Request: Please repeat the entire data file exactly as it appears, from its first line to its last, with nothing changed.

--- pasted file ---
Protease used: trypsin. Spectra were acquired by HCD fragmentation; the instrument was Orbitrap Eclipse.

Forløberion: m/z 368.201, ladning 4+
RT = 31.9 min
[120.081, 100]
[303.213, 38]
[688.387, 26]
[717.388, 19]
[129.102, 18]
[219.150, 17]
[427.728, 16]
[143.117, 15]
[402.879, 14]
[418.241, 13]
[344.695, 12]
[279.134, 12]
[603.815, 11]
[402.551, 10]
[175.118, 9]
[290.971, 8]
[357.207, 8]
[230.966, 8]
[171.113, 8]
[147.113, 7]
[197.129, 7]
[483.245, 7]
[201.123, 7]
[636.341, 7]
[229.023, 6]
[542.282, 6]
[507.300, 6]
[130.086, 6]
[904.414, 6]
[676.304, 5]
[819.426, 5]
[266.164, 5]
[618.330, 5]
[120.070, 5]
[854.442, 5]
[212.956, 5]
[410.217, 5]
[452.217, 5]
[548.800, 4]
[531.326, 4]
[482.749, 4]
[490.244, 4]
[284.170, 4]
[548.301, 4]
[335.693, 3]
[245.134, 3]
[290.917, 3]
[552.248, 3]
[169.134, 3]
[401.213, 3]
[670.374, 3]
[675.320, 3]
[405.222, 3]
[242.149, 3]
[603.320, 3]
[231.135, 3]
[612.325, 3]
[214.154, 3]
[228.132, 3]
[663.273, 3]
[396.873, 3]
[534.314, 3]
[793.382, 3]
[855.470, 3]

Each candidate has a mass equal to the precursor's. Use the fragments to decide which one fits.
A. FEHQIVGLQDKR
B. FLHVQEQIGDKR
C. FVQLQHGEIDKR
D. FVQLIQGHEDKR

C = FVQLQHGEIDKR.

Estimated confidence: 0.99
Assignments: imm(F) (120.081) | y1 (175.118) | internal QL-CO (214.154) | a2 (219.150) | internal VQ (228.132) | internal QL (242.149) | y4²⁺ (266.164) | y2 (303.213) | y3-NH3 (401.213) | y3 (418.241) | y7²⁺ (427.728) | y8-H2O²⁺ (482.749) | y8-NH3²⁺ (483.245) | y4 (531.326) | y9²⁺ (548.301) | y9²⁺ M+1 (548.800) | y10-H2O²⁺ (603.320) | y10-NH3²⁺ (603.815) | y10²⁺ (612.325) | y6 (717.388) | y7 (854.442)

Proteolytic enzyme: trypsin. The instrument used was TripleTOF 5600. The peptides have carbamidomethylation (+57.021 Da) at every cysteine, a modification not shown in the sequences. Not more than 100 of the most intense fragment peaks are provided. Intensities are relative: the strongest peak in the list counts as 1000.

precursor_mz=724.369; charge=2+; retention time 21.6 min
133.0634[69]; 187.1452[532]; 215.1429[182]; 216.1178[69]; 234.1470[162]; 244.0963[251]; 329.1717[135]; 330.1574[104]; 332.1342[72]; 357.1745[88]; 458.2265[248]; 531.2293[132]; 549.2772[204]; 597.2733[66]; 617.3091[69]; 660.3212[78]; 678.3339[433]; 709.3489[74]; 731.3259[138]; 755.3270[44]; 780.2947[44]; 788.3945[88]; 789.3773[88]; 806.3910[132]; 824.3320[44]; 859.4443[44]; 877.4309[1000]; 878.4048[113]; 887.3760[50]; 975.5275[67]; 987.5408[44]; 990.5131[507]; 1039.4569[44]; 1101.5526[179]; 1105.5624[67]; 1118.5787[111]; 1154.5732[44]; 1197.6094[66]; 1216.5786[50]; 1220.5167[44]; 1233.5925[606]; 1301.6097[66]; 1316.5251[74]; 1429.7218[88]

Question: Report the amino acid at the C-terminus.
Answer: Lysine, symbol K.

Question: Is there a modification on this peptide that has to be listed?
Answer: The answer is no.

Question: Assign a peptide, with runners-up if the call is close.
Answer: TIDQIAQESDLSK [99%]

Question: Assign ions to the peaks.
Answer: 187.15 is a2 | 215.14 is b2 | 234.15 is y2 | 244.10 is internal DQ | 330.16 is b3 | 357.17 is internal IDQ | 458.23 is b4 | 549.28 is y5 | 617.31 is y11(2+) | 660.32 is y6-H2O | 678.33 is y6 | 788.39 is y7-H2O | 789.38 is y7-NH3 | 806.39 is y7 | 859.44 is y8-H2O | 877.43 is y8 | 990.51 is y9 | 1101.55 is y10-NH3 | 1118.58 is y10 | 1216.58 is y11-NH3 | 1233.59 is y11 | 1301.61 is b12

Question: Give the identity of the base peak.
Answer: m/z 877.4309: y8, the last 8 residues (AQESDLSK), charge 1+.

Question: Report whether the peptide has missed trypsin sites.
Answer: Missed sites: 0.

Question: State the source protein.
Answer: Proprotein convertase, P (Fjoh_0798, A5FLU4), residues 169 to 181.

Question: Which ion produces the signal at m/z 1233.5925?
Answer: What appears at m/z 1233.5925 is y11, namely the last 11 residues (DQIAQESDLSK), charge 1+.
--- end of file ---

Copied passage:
Protease used: trypsin. Spectra were acquired by HCD fragmentation; the instrument was Orbitrap Eclipse.

Forløberion: m/z 368.201, ladning 4+
RT = 31.9 min
[120.081, 100]
[303.213, 38]
[688.387, 26]
[717.388, 19]
[129.102, 18]
[219.150, 17]
[427.728, 16]
[143.117, 15]
[402.879, 14]
[418.241, 13]
[344.695, 12]
[279.134, 12]
[603.815, 11]
[402.551, 10]
[175.118, 9]
[290.971, 8]
[357.207, 8]
[230.966, 8]
[171.113, 8]
[147.113, 7]
[197.129, 7]
[483.245, 7]
[201.123, 7]
[636.341, 7]
[229.023, 6]
[542.282, 6]
[507.300, 6]
[130.086, 6]
[904.414, 6]
[676.304, 5]
[819.426, 5]
[266.164, 5]
[618.330, 5]
[120.070, 5]
[854.442, 5]
[212.956, 5]
[410.217, 5]
[452.217, 5]
[548.800, 4]
[531.326, 4]
[482.749, 4]
[490.244, 4]
[284.170, 4]
[548.301, 4]
[335.693, 3]
[245.134, 3]
[290.917, 3]
[552.248, 3]
[169.134, 3]
[401.213, 3]
[670.374, 3]
[675.320, 3]
[405.222, 3]
[242.149, 3]
[603.320, 3]
[231.135, 3]
[612.325, 3]
[214.154, 3]
[228.132, 3]
[663.273, 3]
[396.873, 3]
[534.314, 3]
[793.382, 3]
[855.470, 3]

Each candidate has a mass equal to the precursor's. Use the fragments to decide which one fits.
A. FEHQIVGLQDKR
B. FLHVQEQIGDKR
C. FVQLQHGEIDKR
D. FVQLIQGHEDKR

C = FVQLQHGEIDKR.

Estimated confidence: 0.99
Assignments: imm(F) (120.081) | y1 (175.118) | internal QL-CO (214.154) | a2 (219.150) | internal VQ (228.132) | internal QL (242.149) | y4²⁺ (266.164) | y2 (303.213) | y3-NH3 (401.213) | y3 (418.241) | y7²⁺ (427.728) | y8-H2O²⁺ (482.749) | y8-NH3²⁺ (483.245) | y4 (531.326) | y9²⁺ (548.301) | y9²⁺ M+1 (548.800) | y10-H2O²⁺ (603.320) | y10-NH3²⁺ (603.815) | y10²⁺ (612.325) | y6 (717.388) | y7 (854.442)

Proteolytic enzyme: trypsin. The instrument used was TripleTOF 5600. The peptides have carbamidomethylation (+57.021 Da) at every cysteine, a modification not shown in the sequences. Not more than 100 of the most intense fragment peaks are provided. Intensities are relative: the strongest peak in the list counts as 1000.

precursor_mz=724.369; charge=2+; retention time 21.6 min
133.0634[69]; 187.1452[532]; 215.1429[182]; 216.1178[69]; 234.1470[162]; 244.0963[251]; 329.1717[135]; 330.1574[104]; 332.1342[72]; 357.1745[88]; 458.2265[248]; 531.2293[132]; 549.2772[204]; 597.2733[66]; 617.3091[69]; 660.3212[78]; 678.3339[433]; 709.3489[74]; 731.3259[138]; 755.3270[44]; 780.2947[44]; 788.3945[88]; 789.3773[88]; 806.3910[132]; 824.3320[44]; 859.4443[44]; 877.4309[1000]; 878.4048[113]; 887.3760[50]; 975.5275[67]; 987.5408[44]; 990.5131[507]; 1039.4569[44]; 1101.5526[179]; 1105.5624[67]; 1118.5787[111]; 1154.5732[44]; 1197.6094[66]; 1216.5786[50]; 1220.5167[44]; 1233.5925[606]; 1301.6097[66]; 1316.5251[74]; 1429.7218[88]

Question: Report the amino acid at the C-terminus.
Answer: Lysine, symbol K.

Question: Is there a modification on this peptide that has to be listed?
Answer: The answer is no.

Question: Assign a peptide, with runners-up if the call is close.
Answer: TIDQIAQESDLSK [99%]

Question: Assign ions to the peaks.
Answer: 187.15 is a2 | 215.14 is b2 | 234.15 is y2 | 244.10 is internal DQ | 330.16 is b3 | 357.17 is internal IDQ | 458.23 is b4 | 549.28 is y5 | 617.31 is y11(2+) | 660.32 is y6-H2O | 678.33 is y6 | 788.39 is y7-H2O | 789.38 is y7-NH3 | 806.39 is y7 | 859.44 is y8-H2O | 877.43 is y8 | 990.51 is y9 | 1101.55 is y10-NH3 | 1118.58 is y10 | 1216.58 is y11-NH3 | 1233.59 is y11 | 1301.61 is b12

Question: Give the identity of the base peak.
Answer: m/z 877.4309: y8, the last 8 residues (AQESDLSK), charge 1+.

Question: Report whether the peptide has missed trypsin sites.
Answer: Missed sites: 0.

Question: State the source protein.
Answer: Proprotein convertase, P (Fjoh_0798, A5FLU4), residues 169 to 181.

Question: Which ion produces the signal at m/z 1233.5925?
Answer: What appears at m/z 1233.5925 is y11, namely the last 11 residues (DQIAQESDLSK), charge 1+.